Safety and skills in ports were both big features of the autumn seminar from the UK Harbour Masters Association which was held in November.
In his keynote address, shipping minister Robert Courts said: “We need the right skilled people to deliver efficient, effective, and safe shoreside operations [and] of course safety underpins all aspects of maritime activity, and further improvements remain a priority for the government.”
“I'm glad to see that the culture of marine safety management has been truly implanted and embedded in our harbour port and marine authorities. Moving forward, we need to continue to work together to make sure that ports and marine safety remains fit for the future.”
Mr Courts praised the work of the wider maritime industry for its efforts to increase the diversity of the sector, noting that UKHMA president Ashley Nicholson MBE was the youngest person to take the presidency as well as the first female.
He also praised the Maritime UK Diversity in Maritime taskforce, which PSS chief executive Debbie Cavaldoro is co-chair of, for initiatives such as the diversity networks, charters, and speaker bank.
Mr Courts called on the conference to be ready to embrace the opportunities that new technology brings, adding:
“[The UK] needs you to continue the great work that ports, harbours and authorities do in providing space for apprenticeships to train and to equip the workforce of the future. But overall, we need your ambition and your passion to facilitate the change and growth that is needed,” he said.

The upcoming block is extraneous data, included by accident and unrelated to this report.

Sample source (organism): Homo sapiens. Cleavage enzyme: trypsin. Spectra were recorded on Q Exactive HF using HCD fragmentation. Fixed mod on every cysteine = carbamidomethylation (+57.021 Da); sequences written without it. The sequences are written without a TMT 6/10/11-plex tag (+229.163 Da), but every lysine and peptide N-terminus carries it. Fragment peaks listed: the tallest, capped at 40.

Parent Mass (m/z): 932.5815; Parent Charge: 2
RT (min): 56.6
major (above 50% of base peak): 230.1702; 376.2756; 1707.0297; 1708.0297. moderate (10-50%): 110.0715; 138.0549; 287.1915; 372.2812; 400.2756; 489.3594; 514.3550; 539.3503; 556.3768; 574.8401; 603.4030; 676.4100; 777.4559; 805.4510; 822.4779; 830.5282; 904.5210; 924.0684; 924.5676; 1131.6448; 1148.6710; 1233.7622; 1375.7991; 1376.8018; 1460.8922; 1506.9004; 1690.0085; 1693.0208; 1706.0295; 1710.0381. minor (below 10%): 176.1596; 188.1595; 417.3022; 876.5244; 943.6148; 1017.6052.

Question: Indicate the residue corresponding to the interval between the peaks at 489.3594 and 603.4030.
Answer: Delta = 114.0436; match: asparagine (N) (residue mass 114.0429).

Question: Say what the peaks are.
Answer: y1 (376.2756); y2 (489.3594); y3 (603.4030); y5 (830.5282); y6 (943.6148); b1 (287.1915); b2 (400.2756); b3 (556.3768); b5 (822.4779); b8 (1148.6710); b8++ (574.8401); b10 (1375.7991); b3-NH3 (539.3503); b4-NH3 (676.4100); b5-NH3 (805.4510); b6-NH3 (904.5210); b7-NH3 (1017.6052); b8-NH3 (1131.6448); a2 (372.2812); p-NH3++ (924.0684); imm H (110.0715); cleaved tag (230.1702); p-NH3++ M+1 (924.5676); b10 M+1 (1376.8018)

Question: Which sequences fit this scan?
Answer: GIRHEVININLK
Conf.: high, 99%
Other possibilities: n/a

The message was echoed in presentations from the Maritime and Coastguard Agency (MCA) and by the UK MASS Regulatory Working Group (Maritime Autonomous Surface Ships) whose representatives both mentioned the need to ensure training keeps pace with technological developments.
In his speech, Brian Johnson, chief executive of the MCA, also talked extensively about changes due to take place, and already in progress, as marine heavy fuel is phased out. He highlighted that some of the options being investigated as potential replacements came with their own health and safety risk which ports would need to be aware of and mitigate in the future.
Jonathan Warren from Port Training, who administer the Harbour Masters Certificate for PSS and UKHMA, also addressed the conference, detailing the work which had taken place to ensure that training was able to continue during the coronavirus pandemic.
He called on ports to ensure that they allow enough time for students to complete the various tasks needed to finish training and give the qualification itself their support so that it retains its high standing in the sectors.
Capt. Warren also announced that those who had completed the training would now be entitled to use the letters HMC after their name.
Other speakers at the event included Chief Investigator Andrew Moll and Inspector of Marine Accidents Bill Evans from the Marine Accident Investigation Branch (MAIB), Richard Ballantyne, chief executive of the British Ports Association (BPA), and Adam Parnell, director at The CHIRP Charitable Trust.